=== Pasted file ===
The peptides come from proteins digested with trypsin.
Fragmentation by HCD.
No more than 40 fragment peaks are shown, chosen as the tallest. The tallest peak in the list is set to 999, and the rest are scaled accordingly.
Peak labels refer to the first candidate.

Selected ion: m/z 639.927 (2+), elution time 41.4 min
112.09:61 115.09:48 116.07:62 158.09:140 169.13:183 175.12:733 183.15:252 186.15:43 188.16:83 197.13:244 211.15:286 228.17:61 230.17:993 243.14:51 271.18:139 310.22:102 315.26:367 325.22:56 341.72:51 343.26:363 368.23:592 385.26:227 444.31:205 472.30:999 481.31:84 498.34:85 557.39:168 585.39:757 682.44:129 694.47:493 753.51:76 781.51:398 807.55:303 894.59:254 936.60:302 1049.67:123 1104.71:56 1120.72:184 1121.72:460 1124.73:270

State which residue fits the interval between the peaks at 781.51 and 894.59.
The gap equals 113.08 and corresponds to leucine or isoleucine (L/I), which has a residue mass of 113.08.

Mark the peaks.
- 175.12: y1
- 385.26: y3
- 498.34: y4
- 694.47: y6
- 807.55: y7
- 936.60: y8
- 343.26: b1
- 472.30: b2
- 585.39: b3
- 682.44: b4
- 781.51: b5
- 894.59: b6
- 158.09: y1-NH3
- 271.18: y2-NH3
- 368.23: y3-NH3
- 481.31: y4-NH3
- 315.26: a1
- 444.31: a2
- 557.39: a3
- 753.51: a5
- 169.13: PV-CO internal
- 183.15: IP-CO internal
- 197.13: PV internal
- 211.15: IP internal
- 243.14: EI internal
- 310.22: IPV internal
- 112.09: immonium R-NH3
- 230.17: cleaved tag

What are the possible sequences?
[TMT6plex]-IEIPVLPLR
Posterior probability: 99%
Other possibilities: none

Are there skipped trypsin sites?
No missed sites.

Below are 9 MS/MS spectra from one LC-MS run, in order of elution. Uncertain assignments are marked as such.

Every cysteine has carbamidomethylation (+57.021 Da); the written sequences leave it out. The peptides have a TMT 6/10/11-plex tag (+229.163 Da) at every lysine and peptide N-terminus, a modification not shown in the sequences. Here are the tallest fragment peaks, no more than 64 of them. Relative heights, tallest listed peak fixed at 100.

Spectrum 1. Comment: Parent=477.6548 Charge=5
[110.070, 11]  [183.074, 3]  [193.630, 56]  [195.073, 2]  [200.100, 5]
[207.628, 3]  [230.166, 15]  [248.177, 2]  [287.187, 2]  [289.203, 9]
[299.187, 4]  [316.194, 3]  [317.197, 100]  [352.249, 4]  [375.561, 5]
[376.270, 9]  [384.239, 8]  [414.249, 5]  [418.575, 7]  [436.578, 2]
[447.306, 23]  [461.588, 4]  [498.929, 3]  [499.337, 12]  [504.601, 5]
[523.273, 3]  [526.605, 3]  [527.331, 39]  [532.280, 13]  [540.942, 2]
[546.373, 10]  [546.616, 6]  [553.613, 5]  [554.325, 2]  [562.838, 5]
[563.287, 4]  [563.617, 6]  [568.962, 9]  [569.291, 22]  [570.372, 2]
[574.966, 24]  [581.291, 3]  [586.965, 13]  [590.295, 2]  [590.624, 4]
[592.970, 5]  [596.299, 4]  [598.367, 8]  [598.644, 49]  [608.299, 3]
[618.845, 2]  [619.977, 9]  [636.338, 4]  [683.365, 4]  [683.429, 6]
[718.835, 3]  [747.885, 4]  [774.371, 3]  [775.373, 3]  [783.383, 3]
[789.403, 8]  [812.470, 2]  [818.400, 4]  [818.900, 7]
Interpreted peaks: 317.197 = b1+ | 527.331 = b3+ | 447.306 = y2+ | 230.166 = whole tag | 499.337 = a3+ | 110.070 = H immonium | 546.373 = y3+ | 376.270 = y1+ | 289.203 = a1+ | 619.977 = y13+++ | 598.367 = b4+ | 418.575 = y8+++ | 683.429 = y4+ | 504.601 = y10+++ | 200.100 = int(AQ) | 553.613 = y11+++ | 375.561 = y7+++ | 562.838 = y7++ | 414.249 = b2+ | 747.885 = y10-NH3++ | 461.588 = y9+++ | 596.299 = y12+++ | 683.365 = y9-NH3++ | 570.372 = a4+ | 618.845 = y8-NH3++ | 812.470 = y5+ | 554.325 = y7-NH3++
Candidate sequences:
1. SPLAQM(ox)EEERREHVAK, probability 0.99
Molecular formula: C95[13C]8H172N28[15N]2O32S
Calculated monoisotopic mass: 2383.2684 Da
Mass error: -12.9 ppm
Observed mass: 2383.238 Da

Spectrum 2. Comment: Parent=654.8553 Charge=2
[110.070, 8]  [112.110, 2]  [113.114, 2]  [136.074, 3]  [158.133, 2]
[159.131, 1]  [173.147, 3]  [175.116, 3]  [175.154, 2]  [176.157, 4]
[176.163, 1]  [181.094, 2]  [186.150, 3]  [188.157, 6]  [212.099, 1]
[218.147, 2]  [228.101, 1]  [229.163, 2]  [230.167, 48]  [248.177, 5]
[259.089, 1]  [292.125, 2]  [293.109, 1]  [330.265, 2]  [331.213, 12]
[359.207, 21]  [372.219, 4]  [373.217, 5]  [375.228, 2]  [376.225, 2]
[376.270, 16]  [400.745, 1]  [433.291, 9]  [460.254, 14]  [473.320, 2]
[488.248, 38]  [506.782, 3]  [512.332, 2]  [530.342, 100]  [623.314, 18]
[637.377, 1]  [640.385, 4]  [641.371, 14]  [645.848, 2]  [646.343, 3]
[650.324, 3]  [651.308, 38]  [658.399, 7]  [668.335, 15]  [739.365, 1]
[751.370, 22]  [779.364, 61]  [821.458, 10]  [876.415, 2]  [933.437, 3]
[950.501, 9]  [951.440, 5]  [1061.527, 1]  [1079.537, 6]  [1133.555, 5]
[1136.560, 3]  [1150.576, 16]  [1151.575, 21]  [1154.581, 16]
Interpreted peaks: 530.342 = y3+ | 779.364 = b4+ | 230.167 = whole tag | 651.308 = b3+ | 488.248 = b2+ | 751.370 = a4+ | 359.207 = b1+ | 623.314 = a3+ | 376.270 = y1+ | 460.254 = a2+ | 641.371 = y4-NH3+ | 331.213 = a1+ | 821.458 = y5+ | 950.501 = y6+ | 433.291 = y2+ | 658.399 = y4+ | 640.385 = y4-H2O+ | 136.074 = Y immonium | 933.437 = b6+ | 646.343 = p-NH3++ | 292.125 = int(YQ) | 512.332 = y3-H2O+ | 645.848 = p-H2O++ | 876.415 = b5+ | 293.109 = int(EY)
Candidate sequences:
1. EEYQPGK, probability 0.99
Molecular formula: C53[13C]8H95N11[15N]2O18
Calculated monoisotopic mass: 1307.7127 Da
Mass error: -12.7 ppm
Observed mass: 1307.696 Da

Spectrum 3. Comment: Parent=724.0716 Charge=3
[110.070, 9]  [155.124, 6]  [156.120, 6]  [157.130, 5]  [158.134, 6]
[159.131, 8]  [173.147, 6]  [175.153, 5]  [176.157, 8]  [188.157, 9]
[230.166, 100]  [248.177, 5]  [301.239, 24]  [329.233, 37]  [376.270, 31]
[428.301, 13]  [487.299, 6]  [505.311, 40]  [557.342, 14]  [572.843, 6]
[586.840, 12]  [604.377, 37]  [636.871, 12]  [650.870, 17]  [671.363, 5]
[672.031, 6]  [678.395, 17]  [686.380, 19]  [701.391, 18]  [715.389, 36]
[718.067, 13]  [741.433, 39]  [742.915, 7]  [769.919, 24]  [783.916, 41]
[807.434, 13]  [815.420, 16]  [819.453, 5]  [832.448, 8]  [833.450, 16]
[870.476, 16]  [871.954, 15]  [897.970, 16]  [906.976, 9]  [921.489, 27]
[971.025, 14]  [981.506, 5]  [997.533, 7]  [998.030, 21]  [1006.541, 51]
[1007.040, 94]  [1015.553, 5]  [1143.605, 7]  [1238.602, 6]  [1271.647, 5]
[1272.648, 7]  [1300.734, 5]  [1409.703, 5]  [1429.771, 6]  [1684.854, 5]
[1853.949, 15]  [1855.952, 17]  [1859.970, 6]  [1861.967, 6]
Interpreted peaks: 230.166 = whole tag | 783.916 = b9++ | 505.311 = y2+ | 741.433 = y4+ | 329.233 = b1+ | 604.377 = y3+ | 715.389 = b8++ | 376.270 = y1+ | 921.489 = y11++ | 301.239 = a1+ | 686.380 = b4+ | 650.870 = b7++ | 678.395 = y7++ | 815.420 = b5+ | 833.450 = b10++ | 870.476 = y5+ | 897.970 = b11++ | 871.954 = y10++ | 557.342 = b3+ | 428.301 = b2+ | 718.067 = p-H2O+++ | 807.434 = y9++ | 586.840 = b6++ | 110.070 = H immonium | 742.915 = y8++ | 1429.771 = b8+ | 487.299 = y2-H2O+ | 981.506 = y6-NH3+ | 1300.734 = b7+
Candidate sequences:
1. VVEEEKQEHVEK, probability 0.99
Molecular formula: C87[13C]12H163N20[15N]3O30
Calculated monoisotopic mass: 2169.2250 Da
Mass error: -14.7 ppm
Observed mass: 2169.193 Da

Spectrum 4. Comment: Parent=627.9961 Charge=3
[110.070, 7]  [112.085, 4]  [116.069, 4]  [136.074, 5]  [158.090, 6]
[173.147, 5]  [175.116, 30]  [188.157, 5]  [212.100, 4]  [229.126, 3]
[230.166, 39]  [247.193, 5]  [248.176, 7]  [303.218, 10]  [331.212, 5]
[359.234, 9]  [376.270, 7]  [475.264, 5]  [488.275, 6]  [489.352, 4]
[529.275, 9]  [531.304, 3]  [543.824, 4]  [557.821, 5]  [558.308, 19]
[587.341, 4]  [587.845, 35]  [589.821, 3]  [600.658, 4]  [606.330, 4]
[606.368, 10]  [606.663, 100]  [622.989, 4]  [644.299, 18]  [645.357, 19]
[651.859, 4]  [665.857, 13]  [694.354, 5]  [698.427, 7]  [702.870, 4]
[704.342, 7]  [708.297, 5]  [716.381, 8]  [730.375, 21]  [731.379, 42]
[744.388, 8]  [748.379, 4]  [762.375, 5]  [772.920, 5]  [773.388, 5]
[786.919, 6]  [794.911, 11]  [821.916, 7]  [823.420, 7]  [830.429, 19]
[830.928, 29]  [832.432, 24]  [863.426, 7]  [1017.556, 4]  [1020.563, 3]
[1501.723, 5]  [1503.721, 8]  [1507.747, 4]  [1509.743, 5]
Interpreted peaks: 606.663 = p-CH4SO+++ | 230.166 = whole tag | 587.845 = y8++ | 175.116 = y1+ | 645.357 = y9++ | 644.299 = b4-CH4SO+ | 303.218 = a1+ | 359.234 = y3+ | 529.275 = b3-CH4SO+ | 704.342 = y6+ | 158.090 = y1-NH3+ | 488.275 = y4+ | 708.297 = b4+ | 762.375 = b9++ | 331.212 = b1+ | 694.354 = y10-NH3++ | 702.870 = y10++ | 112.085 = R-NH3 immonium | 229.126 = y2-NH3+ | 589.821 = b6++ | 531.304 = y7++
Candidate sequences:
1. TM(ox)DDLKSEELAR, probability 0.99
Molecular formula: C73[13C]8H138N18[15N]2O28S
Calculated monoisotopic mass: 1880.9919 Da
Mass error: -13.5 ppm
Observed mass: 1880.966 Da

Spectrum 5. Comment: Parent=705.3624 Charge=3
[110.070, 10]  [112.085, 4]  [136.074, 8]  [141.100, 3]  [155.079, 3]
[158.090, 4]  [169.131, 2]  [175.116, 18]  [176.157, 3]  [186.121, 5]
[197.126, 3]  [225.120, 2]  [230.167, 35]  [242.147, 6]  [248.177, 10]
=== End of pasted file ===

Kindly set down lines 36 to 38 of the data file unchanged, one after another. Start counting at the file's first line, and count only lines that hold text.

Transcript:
- 112.09: immonium R-NH3
- 230.17: cleaved tag

What are the possible sequences?